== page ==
Tuesday, August 02, 2011

High Functioning Autism fMRI Brain Scan Study Misrepresented to the Public

"research in ASD has tended to use overwhelmingly White, middle to upper middle class samples, and has often excluded children with multiple disabilities and/or severe to profound intellectual disabilities". [underlining added - HLD]

Yet another fMRI brain scan study, The neural basis of deictic shifting in linguistic perspective-taking in high-functioning autism,  has been published in which Low Functioning, Intellectually Disabled autistic subjects are, by design, excluded  in favor of subjects with High Functioning Autism. This study published in the journal "Brain" by researchers Marcel Just, Akiki Mizuno and their collaborators at CMU's Center for Cognitive Brain Imaging (CCBI) and described in a PR Newswire Release found that errors in choosing a self-referring pronoun (eg. "you" instead of "I") "reflect a disordered neural representation of the self, a function processed by at least two brain areas — one frontal and one posterior". 

As evidenced by the above quote from autism expert Catherine Lord low subjects with low functioning autism, which would include the 80% or persons with Autistic Disorder (DSM-IV) and intellectual disability, are often excluded from autism research.  That exclusion of low functioning, intellectually disabled subjects from  recent  fMRI "autism" brain scan  studies has been even more obvious.  

The Carnegie Mellon researchers should be commended for describing their conclusions, as their study title expressly states,  in terms of High Functioning Autism given that their study subjects were all high functioning autistic persons.   Unfortunately the press release, which identifies Carnegie Mellon as the source of its information,  is not as meticulous and generalizes the study to the entire autism spectrum  in its title and content, including quote from lead research Marcel Joust:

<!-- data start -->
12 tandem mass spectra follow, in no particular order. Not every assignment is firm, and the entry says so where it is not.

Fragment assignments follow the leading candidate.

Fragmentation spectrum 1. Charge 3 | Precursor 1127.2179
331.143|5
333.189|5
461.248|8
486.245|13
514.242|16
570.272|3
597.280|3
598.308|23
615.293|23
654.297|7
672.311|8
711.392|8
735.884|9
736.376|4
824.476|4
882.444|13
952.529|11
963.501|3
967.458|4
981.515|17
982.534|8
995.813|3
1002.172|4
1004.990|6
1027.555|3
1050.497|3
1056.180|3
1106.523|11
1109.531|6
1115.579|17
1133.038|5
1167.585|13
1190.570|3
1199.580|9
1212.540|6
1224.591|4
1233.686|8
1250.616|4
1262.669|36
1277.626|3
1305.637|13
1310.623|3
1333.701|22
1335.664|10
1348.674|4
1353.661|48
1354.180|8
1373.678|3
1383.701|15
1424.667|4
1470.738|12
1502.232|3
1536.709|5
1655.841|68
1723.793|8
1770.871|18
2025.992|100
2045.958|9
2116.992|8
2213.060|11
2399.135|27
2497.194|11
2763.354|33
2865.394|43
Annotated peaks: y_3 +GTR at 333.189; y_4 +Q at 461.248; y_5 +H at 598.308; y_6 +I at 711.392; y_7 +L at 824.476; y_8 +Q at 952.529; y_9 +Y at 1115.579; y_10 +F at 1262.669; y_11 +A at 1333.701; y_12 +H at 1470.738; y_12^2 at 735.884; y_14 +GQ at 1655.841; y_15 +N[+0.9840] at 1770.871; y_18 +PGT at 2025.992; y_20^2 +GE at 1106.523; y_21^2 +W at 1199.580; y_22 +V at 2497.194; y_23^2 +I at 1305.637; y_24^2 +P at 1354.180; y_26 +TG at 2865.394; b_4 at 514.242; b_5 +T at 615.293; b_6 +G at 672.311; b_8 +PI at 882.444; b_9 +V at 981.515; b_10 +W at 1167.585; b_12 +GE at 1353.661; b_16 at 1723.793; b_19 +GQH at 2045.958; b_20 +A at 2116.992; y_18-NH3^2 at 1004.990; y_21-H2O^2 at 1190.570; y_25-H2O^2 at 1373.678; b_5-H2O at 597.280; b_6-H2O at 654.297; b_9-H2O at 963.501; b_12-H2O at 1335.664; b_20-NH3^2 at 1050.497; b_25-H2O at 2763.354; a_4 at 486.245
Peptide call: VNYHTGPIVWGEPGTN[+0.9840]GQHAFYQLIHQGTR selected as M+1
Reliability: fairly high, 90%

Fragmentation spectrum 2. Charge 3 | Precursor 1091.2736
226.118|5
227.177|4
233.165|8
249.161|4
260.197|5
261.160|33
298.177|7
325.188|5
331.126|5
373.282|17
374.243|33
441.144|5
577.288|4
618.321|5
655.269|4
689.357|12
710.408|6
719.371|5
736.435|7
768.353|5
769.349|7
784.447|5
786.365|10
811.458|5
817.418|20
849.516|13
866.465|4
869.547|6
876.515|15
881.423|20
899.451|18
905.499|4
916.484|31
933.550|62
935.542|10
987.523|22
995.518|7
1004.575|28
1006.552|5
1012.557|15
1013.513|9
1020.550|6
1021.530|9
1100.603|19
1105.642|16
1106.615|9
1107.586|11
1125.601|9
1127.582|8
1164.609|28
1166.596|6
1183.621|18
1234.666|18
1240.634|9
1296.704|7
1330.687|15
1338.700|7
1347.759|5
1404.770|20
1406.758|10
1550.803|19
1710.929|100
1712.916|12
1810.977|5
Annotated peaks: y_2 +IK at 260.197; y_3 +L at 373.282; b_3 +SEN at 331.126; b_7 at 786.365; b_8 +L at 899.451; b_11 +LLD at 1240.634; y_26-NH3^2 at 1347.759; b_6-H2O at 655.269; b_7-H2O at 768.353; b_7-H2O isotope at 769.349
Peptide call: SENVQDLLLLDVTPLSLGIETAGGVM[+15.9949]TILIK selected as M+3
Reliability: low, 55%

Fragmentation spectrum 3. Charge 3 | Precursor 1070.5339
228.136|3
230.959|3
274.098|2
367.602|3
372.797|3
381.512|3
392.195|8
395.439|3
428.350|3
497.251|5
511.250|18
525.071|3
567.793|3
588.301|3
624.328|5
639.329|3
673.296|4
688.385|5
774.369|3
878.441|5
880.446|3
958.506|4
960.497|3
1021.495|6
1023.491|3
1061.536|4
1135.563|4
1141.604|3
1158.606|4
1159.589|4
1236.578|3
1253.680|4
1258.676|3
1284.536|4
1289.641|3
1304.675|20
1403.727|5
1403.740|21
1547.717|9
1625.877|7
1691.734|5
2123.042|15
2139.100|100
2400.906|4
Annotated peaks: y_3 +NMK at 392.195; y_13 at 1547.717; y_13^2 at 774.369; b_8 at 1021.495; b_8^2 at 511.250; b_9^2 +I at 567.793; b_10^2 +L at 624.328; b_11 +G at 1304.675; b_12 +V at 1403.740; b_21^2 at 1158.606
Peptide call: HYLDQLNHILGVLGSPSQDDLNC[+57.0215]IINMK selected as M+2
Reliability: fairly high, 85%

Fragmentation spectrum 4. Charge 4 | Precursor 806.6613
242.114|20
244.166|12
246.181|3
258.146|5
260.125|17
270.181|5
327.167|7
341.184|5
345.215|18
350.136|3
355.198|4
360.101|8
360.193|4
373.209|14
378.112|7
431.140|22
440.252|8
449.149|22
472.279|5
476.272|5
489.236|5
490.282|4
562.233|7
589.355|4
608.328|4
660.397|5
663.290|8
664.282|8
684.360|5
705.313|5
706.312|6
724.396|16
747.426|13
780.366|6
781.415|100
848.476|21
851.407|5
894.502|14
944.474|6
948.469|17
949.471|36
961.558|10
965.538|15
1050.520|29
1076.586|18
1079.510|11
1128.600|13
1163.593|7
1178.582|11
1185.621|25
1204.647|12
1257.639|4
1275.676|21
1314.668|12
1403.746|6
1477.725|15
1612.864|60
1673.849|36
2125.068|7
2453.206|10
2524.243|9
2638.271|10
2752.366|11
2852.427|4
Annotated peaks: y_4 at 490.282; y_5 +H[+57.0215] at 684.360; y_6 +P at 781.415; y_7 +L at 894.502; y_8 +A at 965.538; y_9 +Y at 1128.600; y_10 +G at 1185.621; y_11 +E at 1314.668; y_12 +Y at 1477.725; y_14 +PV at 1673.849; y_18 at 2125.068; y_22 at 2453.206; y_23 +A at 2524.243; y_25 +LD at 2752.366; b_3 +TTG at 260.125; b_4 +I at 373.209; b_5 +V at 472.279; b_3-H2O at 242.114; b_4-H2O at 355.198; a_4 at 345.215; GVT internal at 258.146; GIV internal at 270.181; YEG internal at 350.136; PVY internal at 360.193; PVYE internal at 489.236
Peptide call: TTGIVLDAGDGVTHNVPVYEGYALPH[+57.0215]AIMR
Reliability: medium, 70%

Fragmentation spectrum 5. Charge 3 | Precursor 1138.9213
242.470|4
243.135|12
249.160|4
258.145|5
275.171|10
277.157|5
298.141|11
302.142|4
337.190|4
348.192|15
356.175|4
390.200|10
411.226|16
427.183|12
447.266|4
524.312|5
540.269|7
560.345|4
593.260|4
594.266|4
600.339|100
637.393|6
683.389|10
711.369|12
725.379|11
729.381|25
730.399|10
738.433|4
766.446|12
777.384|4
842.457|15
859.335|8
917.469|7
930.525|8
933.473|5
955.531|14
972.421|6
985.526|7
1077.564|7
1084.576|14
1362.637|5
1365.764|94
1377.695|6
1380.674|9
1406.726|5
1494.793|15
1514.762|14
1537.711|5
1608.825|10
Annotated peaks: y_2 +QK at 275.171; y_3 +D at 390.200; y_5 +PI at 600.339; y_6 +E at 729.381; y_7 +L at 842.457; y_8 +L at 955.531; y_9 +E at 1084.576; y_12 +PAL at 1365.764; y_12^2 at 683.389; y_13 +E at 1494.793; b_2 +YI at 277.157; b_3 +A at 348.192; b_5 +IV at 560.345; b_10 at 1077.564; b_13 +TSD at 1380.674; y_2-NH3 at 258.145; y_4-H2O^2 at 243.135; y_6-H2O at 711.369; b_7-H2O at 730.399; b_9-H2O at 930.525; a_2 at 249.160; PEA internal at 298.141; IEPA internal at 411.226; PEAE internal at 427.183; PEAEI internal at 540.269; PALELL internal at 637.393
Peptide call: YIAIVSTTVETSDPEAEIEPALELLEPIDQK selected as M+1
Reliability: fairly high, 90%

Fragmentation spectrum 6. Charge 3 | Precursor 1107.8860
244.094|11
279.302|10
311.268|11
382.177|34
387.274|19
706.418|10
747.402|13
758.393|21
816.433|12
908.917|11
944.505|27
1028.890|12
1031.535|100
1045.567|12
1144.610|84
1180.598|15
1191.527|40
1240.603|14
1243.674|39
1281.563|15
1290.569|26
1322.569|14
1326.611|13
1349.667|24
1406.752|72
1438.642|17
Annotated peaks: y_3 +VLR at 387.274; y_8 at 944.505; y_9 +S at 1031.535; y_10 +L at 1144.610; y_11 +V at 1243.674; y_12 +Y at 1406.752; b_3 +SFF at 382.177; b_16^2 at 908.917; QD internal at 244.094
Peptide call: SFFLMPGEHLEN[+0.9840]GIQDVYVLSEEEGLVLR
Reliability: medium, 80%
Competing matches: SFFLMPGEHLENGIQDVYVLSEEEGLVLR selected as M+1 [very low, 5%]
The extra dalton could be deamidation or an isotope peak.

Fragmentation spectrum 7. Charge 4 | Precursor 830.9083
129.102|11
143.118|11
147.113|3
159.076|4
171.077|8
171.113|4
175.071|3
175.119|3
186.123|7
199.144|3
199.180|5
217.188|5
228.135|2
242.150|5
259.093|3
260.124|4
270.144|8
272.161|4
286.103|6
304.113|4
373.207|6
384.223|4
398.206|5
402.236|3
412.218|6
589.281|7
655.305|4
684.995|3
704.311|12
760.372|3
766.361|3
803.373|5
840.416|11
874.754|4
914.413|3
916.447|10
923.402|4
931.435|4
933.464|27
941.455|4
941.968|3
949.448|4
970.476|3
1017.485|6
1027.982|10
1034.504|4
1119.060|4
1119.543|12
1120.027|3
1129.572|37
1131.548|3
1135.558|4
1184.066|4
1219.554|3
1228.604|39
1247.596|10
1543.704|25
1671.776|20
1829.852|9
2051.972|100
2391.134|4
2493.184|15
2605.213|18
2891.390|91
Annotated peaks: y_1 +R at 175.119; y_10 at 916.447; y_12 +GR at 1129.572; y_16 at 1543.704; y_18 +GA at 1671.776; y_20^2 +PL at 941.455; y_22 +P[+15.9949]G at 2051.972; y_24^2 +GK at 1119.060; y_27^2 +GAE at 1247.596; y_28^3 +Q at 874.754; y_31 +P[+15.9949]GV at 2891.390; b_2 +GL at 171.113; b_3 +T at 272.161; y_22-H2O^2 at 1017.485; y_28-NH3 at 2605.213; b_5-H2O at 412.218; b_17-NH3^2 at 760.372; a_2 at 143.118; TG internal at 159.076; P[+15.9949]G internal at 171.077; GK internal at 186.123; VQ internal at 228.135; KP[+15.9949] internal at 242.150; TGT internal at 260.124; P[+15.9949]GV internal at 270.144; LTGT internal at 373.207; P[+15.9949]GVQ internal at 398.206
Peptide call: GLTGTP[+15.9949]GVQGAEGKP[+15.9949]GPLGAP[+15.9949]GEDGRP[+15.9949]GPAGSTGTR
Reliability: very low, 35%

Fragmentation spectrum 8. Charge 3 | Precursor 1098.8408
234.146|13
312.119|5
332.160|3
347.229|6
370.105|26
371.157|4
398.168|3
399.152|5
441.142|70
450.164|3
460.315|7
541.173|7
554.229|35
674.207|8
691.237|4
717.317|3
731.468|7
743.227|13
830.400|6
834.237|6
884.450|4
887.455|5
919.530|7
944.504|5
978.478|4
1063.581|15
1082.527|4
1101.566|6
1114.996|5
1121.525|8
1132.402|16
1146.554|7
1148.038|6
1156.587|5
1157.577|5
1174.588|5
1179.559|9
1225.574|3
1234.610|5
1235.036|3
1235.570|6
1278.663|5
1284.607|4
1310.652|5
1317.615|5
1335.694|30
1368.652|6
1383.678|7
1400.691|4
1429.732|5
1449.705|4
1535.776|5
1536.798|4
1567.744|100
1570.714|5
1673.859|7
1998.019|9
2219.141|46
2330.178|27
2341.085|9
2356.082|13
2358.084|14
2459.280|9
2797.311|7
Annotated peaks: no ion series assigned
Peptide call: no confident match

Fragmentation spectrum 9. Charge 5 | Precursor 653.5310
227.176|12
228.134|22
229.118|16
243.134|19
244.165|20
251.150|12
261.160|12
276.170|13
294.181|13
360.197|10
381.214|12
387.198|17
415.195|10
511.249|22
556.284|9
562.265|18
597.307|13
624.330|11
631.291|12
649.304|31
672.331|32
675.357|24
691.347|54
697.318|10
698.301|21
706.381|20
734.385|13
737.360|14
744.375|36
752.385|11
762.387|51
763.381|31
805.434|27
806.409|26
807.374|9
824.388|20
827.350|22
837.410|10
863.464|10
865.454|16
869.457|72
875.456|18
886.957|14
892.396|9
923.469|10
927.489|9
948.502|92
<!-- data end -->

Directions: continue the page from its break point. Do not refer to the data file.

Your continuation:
New CMU Brain Imaging Research Reveals Why Autistic Individuals Confuse Pronouns


The results revealed a significantly diminished synchronization in autism between a frontal area (the right anterior insula) and a posterior area (precuneus) during pronoun use in the autism group. The participants with autism also were slower and less accurate in their behavioral processing of the pronouns. In particular, the synchronization was lower in autistic participants' brains between the right anterior insula and precuneus when answering a question that contained the pronoun "you," querying something about the participant's view.

"Shifting from one pronoun to another, depending on who the speaker is, constitutes a challenge not just for children with autism but also for adults with high-functioning autism, particularly when referring to one's self," Just said. "The functional collaboration of two brain areas may play a critical role for perspective shifting by supporting an attention shift between oneself and others.

"Pronoun reversals also characterize an atypical understanding of the social world in autism. The ability to flexibly shift viewpoints is vital to social communication, so the autistic impairment affects not just language but social communication," Just added.


Ongoing research at the CCBI is assessing the white matter in detail, measuring its integrity and topology, trying to pinpoint the difference in the autistic brain's networks.

"This new understanding of what causes pronoun confusion in autism helps make sense of the larger problems of autism as well as the idiosyncrasies," Just said. "Moreover, it points to new types of therapies that may help rehab the white matter in autism."